beneficiary designations

When thinking about estate planning, most of us would think first about drafting a last will and testament and perhaps a trust. What is often overlooked as part of the process though is making beneficiary designations.

Beneficiary designations can be a very useful tool in creating your estate plan, but they do pose some potential pitfalls if you are not careful.

Assets that can be transferred using a beneficiary designation are generally considered to be “non-probate assets” or “testamentary substitutes.” Non-probate assets will transfer without the need for a will and without involving the court and the probate process. Examples of non-probate assets include IRAs, 401(k) plans, annuities, life insurance policies and certain types of bank or investment accounts.

There are several advantages to transferring assets through beneficiary designations. Naming a beneficiary is a relatively simple and inexpensive way to distribute your assets. For the most part, simply filling out the beneficiary form is all that is required. This tool also comes with the flexibility to change your planning quickly and easily by simply changing your beneficiary designations as necessary. Finally, because these assets will pass outside of probate, significant time and money can be saved.

Beneficiary designations can pose potential threats to your estate planning though. Who and how you name your beneficiaries can have a number of unintended consequences. First, properly naming your intended beneficiary is essential. It is not uncommon to have family members with similar names, or that change their names due to marriage or divorce. If a mistake is made or if there is some confusion as to who the intended beneficiary is, your family and loved ones may need to engage in protracted legal battles, defeating the very purpose of the beneficiary designation.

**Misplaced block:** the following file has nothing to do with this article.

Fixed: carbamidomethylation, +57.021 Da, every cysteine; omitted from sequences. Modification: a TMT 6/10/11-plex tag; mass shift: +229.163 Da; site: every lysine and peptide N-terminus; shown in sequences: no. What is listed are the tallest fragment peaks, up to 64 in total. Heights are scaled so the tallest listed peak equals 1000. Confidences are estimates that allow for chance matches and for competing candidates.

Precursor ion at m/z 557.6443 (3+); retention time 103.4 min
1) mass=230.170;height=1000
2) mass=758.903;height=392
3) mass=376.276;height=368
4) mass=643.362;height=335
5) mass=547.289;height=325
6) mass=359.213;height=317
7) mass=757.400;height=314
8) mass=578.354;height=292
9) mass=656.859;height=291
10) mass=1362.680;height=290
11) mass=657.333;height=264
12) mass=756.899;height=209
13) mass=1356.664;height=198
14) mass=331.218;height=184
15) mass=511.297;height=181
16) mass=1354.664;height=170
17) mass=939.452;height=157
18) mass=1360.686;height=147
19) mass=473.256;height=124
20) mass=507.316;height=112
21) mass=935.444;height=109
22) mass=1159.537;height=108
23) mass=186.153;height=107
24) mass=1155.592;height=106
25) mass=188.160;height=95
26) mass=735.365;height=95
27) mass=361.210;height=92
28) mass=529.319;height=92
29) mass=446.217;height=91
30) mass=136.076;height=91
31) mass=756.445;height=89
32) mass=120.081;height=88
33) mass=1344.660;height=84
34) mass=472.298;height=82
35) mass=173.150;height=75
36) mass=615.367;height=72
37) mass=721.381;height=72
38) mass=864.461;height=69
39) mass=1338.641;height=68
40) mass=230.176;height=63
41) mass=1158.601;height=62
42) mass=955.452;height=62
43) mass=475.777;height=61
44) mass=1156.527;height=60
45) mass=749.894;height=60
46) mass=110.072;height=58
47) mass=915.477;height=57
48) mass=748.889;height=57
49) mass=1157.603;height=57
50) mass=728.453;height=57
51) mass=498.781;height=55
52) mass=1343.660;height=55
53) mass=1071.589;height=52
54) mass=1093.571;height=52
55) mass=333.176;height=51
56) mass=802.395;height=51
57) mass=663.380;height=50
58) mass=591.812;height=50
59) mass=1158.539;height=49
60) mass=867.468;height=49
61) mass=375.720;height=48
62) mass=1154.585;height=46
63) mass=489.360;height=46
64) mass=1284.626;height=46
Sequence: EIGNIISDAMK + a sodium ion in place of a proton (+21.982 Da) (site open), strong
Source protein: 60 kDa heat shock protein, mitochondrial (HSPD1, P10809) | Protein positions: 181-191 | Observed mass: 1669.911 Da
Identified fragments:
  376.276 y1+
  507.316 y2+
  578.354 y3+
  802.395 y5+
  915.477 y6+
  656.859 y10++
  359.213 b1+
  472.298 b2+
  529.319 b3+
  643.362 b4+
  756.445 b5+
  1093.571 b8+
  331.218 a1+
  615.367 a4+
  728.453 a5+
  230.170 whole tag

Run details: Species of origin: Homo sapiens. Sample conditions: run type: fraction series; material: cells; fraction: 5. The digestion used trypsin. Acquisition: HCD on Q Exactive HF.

It is also imperative that you are careful who you name as a beneficiary of your assets. In some circumstances, it may not be a good idea to transfer assets directly to some of your loved ones. This could be true in the case of minors, those that may have trouble managing assets and have creditor issues, or individuals with special needs. For instance, an individual with special needs could lose government benefits if they suddenly receive a direct transfer of an asset such as life insurance or a retirement account. Situations such as these may best be addressed through the use of a trust which can control how the asset is distributed to the individual.

Utilizing beneficiary designations may also present the unintended consequence of an unequal distribution to your heirs. It is a common practice to include in our wills a provision that all assets are to be distributed to surviving children in equal proportions. However, because non-probate assets will transfer outside of the will, that wish could easily be undone if one child had been named as a beneficiary of a life insurance policy or retirement account for example. If that beneficiary designation had been forgotten about and never updated, that child would receive the non-probate asset together with the distribution under your will. It is not difficult to imagine the potential hurt feelings and even legal challenges in such a circumstance.

Additionally, in New York, a divorce will automatically terminate any beneficiary designations made in favor of the former spouse. Failure to update your beneficiary designations following a divorce could result in uncertainty, increased legal costs and even potential tax burdens to your heirs.

The best way to avoid any of these pitfalls is to ensure that your beneficiary designations are made as part of your overall estate planning. It is best to involve your legal and financial advisors to be sure that your beneficiary designations work with and not against your intended plan.

It is equally important to periodically check in with your advisors to review and update all of your estate plans, including your beneficiary designations. Family situations can change, including new marriages, deaths, etc., which may make it necessary that you update your beneficiary designations to fit in with your plan.

Latest posts by Michael Giannasca (see all)